It is a shared consensus by many analysts that Atiku Abubakar is one of the very few leading Nigerian politicians with an appeal that is truly national. He’s a detribalized entity with a pan Nigeria outlook. As the vice president under Obasanjo, Atiku cultivated a very good relationship with the state governors. His capacity for accommodation and understanding endeared the governors to him. Because of the powerful hold that governors had on the political structures of their home state, the relationship gave him very strong clout. It is widely rumoured that had he decided and insisted on contesting the 2003 elections against his principal, former president Olusegun Obasanjo, he would have easily secured the party nomination. Most of the governors were in his hands and would have chosen him over Obasanjo. But he did not succumb to the pressure because the then Turakin Adamawa did not want to breach the unwritten rule of power shift between the South and North, which he had helped to fashion at the formative days of the PDP.
The former Vice President has within the past three decades of being in the public spotlight shown that his brand of politics is not defined by any regional imperial agenda and that he is not a religious bigot. Though a devout Muslim there is no tinge of fanaticism in his locomotion in public domain. Those who know him attest to his ability to work very well with Christians and the premium he places on merit over religious and other sentimental considerations.
Atiku is as much at home in the south as he is in the north where he comes from. He boasts of association far and near in a diverse ecosystem like ours. This inherent value is there to for all to witness right from his exploits during the Peoples Democratic Mandate (PDM) era under the leadership of General Shehu Musa Yar’Adua. This political behemoth was the fulcrum for the formation of the PDP in 1998 via the G-35 lobby group that stood up to General Sani Abacha’s proposal to mutate into a civilian leader.
He has a huge network of friends in politics and business. These power networks span all shades, regions and religions. In a highly polarized political ecosystem such as ours, it is difficult to find such a political colossus who has successfully maintained without contradiction a wholly national outlook like Atiku. He remains a model for appropriate political positioning for Nigerian politicians.
He has stood out and championed national views that not only acknowledge and reflect the growing tensions in parts of the country, but also proffered practical solutions on the basis of pragmatism rather than regional political correctness borne out of fear of a possible loss of advantage. On the call for re-structuring by sections of the country Atiku is among the first of politicians from the north to speak in support of the call. He said that re-structuring is inevitable and has advised that the government should acknowledge the call and fashion out ways to engage those that are clamouring for it on a roundtable.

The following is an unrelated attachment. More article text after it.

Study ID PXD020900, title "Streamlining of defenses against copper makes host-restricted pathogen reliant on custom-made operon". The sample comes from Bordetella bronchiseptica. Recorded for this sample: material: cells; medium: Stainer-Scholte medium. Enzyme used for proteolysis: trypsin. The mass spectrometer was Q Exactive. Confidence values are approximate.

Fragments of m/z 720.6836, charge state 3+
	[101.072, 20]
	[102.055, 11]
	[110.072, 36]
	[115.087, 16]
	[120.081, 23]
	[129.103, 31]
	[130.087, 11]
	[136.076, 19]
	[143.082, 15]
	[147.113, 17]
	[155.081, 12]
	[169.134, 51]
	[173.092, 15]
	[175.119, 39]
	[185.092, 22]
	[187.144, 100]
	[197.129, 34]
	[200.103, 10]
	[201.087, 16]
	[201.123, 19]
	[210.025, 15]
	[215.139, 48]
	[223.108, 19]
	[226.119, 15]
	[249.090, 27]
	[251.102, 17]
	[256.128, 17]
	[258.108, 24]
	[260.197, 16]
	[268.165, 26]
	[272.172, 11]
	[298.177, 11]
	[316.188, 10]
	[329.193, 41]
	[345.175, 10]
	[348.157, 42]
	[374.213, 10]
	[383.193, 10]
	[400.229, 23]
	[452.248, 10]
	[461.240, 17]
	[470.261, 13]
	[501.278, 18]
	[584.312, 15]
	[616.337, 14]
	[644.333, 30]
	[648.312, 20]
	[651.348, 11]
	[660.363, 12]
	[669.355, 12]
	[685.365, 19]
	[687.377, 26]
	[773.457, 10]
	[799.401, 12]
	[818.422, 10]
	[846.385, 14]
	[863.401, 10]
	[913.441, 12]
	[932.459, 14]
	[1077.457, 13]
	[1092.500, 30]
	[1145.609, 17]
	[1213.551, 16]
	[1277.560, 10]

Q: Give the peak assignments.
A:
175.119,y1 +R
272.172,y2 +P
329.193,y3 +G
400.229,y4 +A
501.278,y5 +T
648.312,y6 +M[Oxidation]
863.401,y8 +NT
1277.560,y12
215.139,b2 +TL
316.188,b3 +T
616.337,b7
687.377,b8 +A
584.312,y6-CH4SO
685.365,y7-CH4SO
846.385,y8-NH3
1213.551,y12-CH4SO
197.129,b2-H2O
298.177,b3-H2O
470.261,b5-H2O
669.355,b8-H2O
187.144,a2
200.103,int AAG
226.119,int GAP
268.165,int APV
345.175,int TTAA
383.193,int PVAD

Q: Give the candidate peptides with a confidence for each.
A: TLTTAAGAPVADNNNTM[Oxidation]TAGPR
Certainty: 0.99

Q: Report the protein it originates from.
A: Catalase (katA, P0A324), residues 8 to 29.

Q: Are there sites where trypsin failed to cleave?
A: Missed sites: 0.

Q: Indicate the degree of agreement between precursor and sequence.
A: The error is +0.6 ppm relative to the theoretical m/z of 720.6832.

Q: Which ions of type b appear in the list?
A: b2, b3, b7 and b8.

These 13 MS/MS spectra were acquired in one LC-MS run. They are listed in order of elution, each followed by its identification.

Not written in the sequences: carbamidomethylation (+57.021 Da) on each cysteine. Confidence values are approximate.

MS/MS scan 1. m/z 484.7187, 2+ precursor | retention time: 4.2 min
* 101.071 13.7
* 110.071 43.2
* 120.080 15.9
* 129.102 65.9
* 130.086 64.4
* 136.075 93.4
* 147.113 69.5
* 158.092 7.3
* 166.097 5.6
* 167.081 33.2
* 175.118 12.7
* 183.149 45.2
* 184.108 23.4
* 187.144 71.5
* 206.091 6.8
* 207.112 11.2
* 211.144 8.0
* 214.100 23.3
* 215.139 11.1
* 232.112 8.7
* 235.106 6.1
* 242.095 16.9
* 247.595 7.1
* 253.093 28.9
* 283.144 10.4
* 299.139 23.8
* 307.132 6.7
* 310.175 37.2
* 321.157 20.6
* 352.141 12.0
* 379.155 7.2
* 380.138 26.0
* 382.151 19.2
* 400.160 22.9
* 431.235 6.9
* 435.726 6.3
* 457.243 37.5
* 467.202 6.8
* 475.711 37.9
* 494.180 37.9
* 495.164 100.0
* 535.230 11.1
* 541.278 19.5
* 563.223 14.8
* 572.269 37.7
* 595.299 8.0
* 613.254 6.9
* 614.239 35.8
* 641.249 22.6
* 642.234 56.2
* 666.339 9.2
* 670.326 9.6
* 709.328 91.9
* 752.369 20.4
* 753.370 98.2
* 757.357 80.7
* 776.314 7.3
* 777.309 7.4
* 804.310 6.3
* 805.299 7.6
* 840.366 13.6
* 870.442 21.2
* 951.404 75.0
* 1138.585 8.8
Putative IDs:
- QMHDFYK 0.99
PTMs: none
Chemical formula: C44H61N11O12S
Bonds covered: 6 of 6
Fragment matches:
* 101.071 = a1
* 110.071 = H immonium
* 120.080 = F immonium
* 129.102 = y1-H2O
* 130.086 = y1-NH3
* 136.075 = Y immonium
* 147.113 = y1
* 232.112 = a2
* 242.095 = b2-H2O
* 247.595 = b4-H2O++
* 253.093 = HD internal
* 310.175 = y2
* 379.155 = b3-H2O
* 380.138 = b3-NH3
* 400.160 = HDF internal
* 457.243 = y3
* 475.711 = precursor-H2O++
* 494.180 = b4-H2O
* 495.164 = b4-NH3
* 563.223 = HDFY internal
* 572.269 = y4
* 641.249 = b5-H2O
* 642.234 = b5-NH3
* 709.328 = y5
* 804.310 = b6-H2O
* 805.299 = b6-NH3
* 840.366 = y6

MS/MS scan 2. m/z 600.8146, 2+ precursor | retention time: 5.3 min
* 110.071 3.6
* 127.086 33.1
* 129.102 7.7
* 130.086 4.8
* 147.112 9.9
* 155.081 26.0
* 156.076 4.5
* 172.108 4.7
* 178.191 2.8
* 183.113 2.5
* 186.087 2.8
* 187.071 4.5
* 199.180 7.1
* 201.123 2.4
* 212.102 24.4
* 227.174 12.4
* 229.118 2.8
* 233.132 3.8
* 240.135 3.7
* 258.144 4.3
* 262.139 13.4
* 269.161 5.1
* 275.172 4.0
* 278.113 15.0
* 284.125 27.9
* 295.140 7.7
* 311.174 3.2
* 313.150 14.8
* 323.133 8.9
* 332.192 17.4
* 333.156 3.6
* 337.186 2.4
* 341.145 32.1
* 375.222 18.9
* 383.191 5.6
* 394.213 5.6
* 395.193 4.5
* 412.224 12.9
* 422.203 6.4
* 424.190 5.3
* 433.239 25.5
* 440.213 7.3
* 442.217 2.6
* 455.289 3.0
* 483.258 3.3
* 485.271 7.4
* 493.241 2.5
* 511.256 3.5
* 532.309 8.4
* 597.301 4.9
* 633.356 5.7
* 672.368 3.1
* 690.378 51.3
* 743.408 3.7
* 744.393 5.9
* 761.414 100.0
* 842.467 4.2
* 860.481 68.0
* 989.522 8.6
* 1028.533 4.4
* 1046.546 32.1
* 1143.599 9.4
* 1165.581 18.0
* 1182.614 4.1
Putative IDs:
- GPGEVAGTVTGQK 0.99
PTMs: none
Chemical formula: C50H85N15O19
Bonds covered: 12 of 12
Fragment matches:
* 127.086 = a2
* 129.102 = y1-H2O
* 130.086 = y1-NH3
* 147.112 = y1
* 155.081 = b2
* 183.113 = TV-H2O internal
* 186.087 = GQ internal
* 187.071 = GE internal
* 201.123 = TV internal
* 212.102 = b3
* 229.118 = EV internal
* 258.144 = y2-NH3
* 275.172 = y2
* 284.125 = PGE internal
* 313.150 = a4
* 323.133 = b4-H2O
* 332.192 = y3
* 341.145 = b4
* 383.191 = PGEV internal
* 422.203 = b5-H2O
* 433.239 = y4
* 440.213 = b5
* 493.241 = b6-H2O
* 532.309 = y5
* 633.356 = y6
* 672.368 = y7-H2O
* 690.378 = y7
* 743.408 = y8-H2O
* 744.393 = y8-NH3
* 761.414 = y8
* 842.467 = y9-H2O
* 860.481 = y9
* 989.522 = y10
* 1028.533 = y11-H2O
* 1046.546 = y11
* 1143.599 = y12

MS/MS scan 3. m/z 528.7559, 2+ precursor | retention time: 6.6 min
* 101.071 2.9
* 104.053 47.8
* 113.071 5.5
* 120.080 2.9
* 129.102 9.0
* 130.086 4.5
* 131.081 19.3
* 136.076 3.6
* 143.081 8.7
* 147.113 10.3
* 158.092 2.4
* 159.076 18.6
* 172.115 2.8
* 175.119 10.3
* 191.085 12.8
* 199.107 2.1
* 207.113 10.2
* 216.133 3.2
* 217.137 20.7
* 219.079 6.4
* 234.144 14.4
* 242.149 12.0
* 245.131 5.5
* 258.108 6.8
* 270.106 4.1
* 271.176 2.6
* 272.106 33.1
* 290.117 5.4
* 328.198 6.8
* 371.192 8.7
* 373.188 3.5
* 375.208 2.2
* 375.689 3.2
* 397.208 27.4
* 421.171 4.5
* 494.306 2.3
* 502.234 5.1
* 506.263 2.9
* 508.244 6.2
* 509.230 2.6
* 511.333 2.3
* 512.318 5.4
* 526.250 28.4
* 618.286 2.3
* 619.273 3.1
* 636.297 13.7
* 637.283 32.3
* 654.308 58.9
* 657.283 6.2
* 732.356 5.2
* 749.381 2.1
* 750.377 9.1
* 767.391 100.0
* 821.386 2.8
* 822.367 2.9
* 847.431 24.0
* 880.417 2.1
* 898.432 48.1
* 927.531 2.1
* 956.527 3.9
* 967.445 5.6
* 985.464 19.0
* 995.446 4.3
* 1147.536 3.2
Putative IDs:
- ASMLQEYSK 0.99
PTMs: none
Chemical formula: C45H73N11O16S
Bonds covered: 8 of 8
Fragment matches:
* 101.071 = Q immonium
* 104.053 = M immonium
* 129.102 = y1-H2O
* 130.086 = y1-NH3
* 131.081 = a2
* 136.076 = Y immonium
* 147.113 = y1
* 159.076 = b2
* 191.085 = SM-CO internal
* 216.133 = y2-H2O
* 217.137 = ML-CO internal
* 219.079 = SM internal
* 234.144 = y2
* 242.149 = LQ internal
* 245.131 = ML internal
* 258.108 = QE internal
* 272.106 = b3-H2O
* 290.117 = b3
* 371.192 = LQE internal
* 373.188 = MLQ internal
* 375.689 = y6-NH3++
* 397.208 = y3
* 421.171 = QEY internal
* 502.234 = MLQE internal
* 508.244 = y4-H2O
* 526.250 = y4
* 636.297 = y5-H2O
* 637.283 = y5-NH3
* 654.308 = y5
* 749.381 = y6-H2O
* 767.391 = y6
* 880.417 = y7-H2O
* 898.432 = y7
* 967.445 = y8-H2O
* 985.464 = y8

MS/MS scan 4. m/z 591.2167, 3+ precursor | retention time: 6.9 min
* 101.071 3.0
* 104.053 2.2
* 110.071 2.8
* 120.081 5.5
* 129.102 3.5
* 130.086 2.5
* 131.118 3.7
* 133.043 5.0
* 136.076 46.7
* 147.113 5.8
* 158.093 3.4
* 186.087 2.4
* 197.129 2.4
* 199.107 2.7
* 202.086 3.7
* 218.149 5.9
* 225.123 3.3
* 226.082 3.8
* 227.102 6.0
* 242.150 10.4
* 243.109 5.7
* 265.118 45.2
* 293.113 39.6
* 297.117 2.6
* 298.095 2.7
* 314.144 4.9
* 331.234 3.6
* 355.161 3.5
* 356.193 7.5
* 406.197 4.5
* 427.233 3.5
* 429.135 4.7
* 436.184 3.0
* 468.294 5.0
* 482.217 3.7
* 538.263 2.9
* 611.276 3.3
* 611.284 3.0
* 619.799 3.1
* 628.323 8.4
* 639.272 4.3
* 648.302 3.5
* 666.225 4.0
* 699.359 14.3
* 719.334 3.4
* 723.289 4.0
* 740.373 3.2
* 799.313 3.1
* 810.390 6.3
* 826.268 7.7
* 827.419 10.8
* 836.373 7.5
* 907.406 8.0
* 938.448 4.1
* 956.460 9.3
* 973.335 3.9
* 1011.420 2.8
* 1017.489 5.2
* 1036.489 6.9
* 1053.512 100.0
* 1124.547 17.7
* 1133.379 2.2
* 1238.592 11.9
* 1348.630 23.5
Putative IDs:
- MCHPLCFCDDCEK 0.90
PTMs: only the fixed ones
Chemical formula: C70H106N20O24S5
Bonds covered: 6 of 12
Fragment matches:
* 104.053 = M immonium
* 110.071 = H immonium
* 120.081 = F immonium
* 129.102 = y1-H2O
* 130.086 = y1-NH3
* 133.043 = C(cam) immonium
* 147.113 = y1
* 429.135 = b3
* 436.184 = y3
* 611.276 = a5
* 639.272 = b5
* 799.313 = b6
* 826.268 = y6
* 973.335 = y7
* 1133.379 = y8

It is important to note that his national appeal is relevant and significant within the context of our current socio-political discourse today. The books are red and Nigeria needs a president and C-in-C who can murder slumber via a frequency of giving his blood, sweat and tears to the fray. The Atiku proposition to facilitate a 10 billion US dollars SME fund to stimulate the MSME segment is a game changer for the Nigeria economy. It’s about a hundred days before the polls will hold in February 2023 – It’s not far from the truth that Atiku constitutes a round peg in a round hole that will hit the ground running, if elected as the leader of the largest democracy on the Africa continent.
Atiku’s candidature is the tonic Nigeria needs to regain her vitality, as the AA economic blueprint is the best in terms of its workability and applicability with a roadmap to salvage the sinking ship of Nigeria. This is not a time for experiment. This is not the time for religious or ethnic sentiments. We can’t afford to begin to appeal to primordial sentiments at this point in time. We need to collectively join hands and support a man that has what it takes to revamp the economy, deal decisively with the security issues and unify the country. Atiku is the man with gravitas and he has exhibited over time that he understands the Nigeria challenge and has a passion to address them frontally to achieve results with requisite impact.
Ayoola Ajanaku is a Communications and Advocacy Specialist based in Lagos, Nigeria.